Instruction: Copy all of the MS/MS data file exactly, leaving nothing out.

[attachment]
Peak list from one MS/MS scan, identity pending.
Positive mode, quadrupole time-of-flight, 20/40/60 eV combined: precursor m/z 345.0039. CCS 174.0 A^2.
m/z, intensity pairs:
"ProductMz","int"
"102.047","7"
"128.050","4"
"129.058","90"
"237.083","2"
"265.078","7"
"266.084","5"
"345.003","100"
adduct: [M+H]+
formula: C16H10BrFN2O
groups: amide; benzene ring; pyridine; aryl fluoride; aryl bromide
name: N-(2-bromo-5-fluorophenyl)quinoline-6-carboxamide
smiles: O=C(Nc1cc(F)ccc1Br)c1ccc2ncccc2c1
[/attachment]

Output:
Peak list from one MS/MS scan, identity pending.
Positive mode, quadrupole time-of-flight, 20/40/60 eV combined: precursor m/z 345.0039. CCS 174.0 A^2.
m/z, intensity pairs:
"ProductMz","int"
"102.047","7"
"128.050","4"
"129.058","90"
"237.083","2"
"265.078","7"
"266.084","5"
"345.003","100"
adduct: [M+H]+
formula: C16H10BrFN2O
groups: amide; benzene ring; pyridine; aryl fluoride; aryl bromide
name: N-(2-bromo-5-fluorophenyl)quinoline-6-carboxamide
smiles: O=C(Nc1cc(F)ccc1Br)c1ccc2ncccc2c1